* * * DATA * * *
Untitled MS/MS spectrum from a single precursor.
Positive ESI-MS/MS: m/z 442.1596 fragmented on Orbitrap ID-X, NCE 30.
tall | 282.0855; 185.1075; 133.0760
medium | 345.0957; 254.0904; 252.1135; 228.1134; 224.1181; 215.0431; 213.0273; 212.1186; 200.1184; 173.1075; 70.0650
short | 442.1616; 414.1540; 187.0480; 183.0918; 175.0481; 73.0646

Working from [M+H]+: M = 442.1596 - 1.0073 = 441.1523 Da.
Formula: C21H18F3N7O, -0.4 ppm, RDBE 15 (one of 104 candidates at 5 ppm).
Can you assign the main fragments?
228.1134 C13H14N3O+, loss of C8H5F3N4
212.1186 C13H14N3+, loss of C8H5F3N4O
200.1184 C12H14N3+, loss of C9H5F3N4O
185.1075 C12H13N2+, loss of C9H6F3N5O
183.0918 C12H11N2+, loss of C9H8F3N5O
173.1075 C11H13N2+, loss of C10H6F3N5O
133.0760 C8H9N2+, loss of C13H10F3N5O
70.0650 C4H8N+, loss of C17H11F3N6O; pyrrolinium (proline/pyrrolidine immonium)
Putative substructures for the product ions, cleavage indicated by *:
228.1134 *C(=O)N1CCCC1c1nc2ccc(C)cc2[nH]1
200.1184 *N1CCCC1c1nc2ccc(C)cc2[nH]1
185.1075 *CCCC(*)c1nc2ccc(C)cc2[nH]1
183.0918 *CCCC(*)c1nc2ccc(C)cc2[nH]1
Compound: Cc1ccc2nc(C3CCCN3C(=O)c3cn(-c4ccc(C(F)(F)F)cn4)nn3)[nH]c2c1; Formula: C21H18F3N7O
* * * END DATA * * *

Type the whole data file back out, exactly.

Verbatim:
Untitled MS/MS spectrum from a single precursor.
Positive ESI-MS/MS: m/z 442.1596 fragmented on Orbitrap ID-X, NCE 30.
tall | 282.0855; 185.1075; 133.0760
medium | 345.0957; 254.0904; 252.1135; 228.1134; 224.1181; 215.0431; 213.0273; 212.1186; 200.1184; 173.1075; 70.0650
short | 442.1616; 414.1540; 187.0480; 183.0918; 175.0481; 73.0646

Working from [M+H]+: M = 442.1596 - 1.0073 = 441.1523 Da.
Formula: C21H18F3N7O, -0.4 ppm, RDBE 15 (one of 104 candidates at 5 ppm).
Can you assign the main fragments?
228.1134 C13H14N3O+, loss of C8H5F3N4
212.1186 C13H14N3+, loss of C8H5F3N4O
200.1184 C12H14N3+, loss of C9H5F3N4O
185.1075 C12H13N2+, loss of C9H6F3N5O
183.0918 C12H11N2+, loss of C9H8F3N5O
173.1075 C11H13N2+, loss of C10H6F3N5O
133.0760 C8H9N2+, loss of C13H10F3N5O
70.0650 C4H8N+, loss of C17H11F3N6O; pyrrolinium (proline/pyrrolidine immonium)
Putative substructures for the product ions, cleavage indicated by *:
228.1134 *C(=O)N1CCCC1c1nc2ccc(C)cc2[nH]1
200.1184 *N1CCCC1c1nc2ccc(C)cc2[nH]1
185.1075 *CCCC(*)c1nc2ccc(C)cc2[nH]1
183.0918 *CCCC(*)c1nc2ccc(C)cc2[nH]1
Compound: Cc1ccc2nc(C3CCCN3C(=O)c3cn(-c4ccc(C(F)(F)F)cn4)nn3)[nH]c2c1; Formula: C21H18F3N7O